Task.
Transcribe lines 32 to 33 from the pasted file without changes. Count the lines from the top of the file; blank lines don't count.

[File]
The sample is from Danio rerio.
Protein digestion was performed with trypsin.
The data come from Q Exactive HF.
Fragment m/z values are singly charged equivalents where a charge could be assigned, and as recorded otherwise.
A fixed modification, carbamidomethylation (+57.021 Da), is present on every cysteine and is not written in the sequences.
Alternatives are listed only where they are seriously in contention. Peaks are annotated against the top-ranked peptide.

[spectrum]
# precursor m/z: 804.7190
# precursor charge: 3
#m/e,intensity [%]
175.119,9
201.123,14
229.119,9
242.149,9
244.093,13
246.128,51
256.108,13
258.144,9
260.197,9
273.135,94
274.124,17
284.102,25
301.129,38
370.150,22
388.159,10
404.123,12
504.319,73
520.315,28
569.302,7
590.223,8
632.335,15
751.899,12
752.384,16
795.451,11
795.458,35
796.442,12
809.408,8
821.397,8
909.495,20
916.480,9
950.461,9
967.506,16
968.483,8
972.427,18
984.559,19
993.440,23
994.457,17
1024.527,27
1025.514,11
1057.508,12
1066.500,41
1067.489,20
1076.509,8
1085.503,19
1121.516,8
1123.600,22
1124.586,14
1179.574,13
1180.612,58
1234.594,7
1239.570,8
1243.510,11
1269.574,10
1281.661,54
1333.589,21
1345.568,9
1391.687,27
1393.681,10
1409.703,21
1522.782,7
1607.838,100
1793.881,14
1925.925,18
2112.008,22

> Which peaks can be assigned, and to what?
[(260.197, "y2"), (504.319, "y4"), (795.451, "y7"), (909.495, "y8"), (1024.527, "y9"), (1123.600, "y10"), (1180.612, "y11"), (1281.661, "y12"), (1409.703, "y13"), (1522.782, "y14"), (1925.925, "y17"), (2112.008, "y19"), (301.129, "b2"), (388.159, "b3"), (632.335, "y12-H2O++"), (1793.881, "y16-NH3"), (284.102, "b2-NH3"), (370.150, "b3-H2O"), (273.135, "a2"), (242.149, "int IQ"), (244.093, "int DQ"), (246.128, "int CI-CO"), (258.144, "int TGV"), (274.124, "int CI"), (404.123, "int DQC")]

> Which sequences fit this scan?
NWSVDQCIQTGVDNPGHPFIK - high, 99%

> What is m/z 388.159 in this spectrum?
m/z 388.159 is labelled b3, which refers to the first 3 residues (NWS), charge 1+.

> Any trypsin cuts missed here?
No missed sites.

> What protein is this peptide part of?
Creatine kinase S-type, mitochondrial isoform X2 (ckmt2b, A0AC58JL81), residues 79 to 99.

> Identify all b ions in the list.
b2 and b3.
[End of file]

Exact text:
751.899,12
752.384,16